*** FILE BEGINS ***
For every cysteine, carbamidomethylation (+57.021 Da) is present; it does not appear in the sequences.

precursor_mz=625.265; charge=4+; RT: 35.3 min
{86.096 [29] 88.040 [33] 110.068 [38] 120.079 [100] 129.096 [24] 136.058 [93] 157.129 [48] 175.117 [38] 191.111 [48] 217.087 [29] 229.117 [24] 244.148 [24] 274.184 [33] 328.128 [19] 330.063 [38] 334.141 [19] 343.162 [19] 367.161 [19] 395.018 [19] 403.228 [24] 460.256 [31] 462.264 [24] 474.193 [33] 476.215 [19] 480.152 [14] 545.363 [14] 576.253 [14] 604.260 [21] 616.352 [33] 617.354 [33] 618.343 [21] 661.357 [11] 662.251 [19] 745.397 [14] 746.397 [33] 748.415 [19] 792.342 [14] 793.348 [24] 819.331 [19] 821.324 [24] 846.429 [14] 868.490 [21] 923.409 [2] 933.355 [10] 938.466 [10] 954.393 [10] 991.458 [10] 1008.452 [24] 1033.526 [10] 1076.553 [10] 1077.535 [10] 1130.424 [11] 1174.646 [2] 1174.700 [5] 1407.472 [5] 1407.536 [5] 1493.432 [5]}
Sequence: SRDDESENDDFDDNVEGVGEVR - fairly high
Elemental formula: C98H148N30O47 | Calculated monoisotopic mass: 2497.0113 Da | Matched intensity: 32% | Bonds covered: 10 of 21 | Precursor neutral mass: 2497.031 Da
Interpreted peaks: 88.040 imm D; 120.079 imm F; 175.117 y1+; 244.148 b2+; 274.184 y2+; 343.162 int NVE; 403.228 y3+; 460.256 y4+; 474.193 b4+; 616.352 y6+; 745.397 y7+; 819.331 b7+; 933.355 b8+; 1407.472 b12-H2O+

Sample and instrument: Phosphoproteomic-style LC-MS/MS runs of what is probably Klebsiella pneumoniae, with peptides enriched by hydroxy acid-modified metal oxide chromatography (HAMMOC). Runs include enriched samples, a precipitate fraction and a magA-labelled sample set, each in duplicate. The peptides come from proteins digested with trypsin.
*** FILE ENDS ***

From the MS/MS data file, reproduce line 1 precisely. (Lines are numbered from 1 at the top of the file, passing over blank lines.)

For every cysteine, carbamidomethylation (+57.021 Da) is present; it does not appear in the sequences.